All of us have two ears and together with the brain, these form a formidable aural processing system that we take for granted. In real life, these external appendages not only help in locating our position with respect to our surroundings, but also in pinpointing the sources of various sounds that surround us. For example, we instinctively move to the right to avoid a honking vehicle approaching us from behind on the left.
When enjoying the stage performance of a group of musicians playing their instruments, we can point out various instruments with reasonable accuracy, even with our eyes closed. We can do this because the sound reaching the left ear is somewhat different from that reaching the right ear and by unconsciously moving our heads ever so slightly we emphasize that difference. Our brain processes various aspects of the sounds reaching it from the left and right ears, analyzes them and forms a mental image of the position of the instrument relative to the two ears.
A similar situation is artificially created when we listen to the reproduction of stereophonically recorded sound played back through two loudspeakers placed some distance apart. Our brain is able to take in the variation in sounds and form the two dimensional aural image between the two loudspeakers. A quadraphonic or surround sound system, such as in a home theater, helps to generate a more realistic image in three dimensions.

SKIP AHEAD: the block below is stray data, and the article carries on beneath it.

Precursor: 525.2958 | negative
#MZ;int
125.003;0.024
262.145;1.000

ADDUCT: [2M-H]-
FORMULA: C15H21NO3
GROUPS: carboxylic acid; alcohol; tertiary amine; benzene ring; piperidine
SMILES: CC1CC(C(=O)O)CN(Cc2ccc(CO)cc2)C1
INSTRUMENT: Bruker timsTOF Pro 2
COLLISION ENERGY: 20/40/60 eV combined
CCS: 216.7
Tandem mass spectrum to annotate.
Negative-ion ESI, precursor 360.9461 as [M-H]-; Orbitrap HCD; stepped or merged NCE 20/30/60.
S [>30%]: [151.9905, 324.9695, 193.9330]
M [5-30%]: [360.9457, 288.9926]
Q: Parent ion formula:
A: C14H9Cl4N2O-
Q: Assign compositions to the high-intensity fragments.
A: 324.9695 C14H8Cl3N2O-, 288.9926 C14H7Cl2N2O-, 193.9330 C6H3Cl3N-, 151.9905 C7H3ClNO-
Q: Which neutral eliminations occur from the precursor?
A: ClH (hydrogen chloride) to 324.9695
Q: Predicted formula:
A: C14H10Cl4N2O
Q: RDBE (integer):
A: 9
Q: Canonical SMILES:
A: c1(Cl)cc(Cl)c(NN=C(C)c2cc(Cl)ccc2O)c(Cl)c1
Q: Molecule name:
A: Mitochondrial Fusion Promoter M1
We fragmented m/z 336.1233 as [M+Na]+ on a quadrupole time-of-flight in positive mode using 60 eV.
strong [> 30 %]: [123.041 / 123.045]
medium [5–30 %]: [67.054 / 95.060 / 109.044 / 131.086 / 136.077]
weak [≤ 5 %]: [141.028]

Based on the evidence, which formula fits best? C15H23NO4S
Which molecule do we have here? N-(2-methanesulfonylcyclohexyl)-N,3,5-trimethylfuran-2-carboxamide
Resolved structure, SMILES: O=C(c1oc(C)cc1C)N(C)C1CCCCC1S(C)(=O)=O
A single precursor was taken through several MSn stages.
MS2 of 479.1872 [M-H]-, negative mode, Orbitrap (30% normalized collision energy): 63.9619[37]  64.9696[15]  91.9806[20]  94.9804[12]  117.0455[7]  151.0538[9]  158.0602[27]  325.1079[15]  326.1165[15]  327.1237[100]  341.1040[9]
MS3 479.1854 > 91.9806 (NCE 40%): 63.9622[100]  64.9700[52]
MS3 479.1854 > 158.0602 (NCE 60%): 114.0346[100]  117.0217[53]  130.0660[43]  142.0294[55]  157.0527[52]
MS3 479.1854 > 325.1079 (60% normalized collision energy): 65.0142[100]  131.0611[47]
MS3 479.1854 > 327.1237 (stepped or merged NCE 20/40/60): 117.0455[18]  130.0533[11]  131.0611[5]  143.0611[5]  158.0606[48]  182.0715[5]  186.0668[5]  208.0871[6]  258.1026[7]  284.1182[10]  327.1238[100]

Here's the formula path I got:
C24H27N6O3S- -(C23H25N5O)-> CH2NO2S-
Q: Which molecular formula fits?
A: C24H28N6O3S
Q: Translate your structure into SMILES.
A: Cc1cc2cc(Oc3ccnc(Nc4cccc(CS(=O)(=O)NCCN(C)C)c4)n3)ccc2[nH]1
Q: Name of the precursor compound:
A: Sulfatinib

However, when listening through headphones, the brain loses a major part of the information. Minute movements of the head produce no variation in the aural information from the two ears, as the headphone is now attached to the head and moves along with it. Therefore, surround sound through headphones does not provide the same level of satisfaction as that coming from a set of loudspeakers of a home theater – but this may be changing now.
A Neoh headphone has a 9-axis motion sensing mechanism to track the smallest micro-movement of the wearers head. The sensors comprise a magnetometer, accelerometers and gyroscopes. This is similar to the way your smartphone can sense its tilt when you play Temple Run on it.
The movement data from the headphones goes to a binaural algorithm via Bluetooth to the sound source the user is employing. This could be a game console, a smart TV, a tablet or a smartphone. The sound source processes the surround sound format making the perceived sound field remain static for the wearer.
Therefore, if the user turns his head (wearing the headphones) to the right or to the left, he or she will hear and localize the appropriate sounds respective to the original sources. The user will feel as if he or she were listening to a home theater sound system or a conventional cinema performance.
According to the company, these special headphones go far beyond stereo. The audio processing app runs with the headphones to virtualize different audio sources, thereby creating an immersive audio sphere. They claim the headphones offer a far more realistic sound experience than what users can experience with the best home theaters today.